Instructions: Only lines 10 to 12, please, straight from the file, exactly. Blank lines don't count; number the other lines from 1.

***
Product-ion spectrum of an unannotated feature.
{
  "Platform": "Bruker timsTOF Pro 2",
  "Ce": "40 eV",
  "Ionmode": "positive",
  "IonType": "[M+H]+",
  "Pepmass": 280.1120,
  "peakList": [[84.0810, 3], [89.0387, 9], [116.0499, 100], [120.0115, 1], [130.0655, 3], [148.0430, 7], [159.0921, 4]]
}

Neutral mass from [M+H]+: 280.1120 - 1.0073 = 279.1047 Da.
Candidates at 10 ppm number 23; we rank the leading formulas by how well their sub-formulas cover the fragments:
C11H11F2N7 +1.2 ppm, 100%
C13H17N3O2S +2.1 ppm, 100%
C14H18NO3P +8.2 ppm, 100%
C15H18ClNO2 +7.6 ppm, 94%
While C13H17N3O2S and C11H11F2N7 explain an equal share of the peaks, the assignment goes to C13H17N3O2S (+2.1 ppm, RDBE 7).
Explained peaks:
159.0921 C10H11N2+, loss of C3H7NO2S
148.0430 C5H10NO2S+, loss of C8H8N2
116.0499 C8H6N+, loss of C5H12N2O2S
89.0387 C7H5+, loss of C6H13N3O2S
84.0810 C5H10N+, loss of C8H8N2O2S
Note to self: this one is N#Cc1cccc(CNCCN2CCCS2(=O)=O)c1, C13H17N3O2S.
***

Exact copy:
Neutral mass from [M+H]+: 280.1120 - 1.0073 = 279.1047 Da.
Candidates at 10 ppm number 23; we rank the leading formulas by how well their sub-formulas cover the fragments:
C11H11F2N7 +1.2 ppm, 100%